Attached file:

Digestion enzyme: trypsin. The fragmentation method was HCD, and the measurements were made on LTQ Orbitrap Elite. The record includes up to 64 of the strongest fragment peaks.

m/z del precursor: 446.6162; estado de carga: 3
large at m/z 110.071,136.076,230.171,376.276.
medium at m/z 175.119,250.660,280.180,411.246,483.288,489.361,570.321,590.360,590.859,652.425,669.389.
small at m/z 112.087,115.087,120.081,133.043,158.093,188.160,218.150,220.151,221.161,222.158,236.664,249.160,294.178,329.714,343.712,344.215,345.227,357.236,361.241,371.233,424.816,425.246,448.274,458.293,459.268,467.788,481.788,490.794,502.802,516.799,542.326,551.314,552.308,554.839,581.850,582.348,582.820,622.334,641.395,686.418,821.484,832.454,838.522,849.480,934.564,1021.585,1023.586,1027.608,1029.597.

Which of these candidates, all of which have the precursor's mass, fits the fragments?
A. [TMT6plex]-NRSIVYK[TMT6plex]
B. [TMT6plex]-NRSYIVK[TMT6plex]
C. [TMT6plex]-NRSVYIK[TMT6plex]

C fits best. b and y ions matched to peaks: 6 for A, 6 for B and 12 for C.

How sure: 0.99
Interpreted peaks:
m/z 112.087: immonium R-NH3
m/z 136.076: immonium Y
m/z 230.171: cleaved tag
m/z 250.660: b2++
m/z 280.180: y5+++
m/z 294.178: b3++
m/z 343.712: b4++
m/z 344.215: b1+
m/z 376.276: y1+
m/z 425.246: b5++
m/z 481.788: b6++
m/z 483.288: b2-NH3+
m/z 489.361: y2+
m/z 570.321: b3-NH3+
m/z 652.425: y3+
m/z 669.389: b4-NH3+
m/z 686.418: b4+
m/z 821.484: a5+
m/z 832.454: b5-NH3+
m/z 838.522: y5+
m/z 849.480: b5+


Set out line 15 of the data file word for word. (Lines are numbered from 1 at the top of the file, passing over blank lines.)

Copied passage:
m/z 230.171: cleaved tag